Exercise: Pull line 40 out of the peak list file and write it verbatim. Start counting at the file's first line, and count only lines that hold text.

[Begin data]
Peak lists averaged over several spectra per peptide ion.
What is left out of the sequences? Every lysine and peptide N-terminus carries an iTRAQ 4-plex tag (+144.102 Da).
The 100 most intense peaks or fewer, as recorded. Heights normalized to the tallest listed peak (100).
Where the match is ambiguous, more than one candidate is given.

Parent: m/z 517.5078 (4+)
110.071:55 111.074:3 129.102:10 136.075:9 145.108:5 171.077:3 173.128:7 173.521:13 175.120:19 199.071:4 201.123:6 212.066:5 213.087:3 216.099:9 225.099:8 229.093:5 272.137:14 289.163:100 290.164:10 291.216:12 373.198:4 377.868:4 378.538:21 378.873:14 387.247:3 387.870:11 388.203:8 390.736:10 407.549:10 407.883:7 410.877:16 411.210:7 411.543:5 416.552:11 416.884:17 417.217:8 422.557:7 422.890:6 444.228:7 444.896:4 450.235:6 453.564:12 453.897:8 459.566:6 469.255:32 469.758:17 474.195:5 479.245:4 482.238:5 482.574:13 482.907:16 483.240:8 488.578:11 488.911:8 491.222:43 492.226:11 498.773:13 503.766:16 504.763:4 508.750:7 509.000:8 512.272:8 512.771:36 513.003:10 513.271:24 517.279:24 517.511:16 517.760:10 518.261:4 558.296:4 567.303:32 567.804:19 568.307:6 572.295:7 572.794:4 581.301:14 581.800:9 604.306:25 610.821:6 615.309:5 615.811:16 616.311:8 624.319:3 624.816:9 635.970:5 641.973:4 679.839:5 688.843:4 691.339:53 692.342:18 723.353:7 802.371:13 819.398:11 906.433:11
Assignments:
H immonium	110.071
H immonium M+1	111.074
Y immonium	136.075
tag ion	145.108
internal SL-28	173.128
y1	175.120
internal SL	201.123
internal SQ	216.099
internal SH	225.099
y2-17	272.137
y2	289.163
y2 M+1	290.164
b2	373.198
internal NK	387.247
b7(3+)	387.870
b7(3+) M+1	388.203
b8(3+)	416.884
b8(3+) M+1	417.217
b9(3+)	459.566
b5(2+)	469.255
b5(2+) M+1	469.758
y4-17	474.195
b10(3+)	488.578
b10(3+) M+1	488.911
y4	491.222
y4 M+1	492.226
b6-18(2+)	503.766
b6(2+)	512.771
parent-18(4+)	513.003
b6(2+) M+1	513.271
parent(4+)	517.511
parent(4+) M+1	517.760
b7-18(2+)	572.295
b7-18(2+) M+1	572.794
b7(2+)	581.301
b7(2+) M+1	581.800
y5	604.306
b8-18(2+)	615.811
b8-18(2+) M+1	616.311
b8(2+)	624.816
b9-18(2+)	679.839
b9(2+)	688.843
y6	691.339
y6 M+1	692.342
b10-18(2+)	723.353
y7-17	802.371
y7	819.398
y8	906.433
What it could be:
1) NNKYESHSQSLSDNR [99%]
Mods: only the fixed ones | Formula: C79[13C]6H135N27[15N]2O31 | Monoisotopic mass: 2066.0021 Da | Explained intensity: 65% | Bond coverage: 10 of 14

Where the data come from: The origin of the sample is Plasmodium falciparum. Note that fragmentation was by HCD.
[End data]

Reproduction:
b7-18(2+)	572.295